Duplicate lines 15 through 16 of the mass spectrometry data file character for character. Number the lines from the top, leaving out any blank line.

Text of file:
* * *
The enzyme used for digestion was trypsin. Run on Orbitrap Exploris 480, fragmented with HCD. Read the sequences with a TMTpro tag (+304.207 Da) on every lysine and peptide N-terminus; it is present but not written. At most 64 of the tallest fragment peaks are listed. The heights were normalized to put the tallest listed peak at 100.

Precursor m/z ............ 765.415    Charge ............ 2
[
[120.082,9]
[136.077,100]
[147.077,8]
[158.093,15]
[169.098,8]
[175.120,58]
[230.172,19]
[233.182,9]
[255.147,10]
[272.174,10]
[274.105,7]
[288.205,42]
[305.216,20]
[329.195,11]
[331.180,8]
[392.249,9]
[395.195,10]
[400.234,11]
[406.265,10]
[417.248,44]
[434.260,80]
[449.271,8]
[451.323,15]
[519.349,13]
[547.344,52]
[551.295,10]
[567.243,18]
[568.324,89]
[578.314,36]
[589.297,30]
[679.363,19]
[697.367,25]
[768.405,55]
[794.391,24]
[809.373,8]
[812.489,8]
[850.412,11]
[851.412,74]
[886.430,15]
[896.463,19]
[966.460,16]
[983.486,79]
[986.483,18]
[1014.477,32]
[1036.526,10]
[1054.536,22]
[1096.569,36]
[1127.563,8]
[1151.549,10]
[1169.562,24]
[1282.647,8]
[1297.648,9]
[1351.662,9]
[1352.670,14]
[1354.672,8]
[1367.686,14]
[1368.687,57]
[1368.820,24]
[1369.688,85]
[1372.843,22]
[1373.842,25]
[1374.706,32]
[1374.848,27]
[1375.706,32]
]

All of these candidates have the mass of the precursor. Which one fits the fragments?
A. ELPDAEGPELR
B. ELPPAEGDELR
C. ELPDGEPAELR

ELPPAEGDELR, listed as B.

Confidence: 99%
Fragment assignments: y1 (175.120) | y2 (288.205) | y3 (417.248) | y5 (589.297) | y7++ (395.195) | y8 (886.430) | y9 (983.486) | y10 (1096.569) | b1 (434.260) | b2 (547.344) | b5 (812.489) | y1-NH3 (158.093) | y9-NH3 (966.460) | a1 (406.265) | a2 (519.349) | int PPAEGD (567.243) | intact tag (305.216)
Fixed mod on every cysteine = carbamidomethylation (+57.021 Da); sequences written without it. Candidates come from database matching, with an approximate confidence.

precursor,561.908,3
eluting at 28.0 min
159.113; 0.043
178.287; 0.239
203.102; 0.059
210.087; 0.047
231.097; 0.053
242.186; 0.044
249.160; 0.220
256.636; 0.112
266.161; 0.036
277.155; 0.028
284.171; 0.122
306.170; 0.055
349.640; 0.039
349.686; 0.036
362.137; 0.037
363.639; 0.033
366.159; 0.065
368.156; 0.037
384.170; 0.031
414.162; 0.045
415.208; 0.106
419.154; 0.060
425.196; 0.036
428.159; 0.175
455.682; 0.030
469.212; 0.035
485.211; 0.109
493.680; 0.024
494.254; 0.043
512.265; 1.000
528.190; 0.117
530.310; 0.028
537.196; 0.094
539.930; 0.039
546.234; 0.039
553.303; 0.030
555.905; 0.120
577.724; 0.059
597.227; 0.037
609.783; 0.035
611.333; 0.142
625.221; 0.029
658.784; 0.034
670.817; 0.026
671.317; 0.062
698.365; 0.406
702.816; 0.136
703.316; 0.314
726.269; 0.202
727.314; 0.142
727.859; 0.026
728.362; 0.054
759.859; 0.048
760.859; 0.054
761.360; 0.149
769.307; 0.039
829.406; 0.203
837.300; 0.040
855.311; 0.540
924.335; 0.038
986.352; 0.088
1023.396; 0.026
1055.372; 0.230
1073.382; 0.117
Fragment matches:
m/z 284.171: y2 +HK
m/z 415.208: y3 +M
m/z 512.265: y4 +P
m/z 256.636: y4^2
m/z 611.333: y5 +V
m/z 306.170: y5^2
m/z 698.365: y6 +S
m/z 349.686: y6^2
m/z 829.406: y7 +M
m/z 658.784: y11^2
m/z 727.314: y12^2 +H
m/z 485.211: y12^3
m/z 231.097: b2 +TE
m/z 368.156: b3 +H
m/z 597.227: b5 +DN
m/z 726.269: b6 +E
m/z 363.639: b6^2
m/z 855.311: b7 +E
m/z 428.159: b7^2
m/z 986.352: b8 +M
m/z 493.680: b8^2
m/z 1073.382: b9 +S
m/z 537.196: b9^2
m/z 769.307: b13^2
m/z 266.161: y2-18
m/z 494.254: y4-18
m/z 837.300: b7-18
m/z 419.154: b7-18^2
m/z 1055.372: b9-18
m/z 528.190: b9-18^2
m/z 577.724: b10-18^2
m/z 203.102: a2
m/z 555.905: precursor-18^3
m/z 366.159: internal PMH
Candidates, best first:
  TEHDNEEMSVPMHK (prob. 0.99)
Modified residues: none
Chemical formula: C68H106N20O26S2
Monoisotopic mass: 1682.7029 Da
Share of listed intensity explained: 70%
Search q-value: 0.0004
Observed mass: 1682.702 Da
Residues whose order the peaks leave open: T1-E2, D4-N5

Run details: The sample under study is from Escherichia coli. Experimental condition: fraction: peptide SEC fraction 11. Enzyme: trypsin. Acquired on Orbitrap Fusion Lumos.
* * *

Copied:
[288.205,42]
[305.216,20]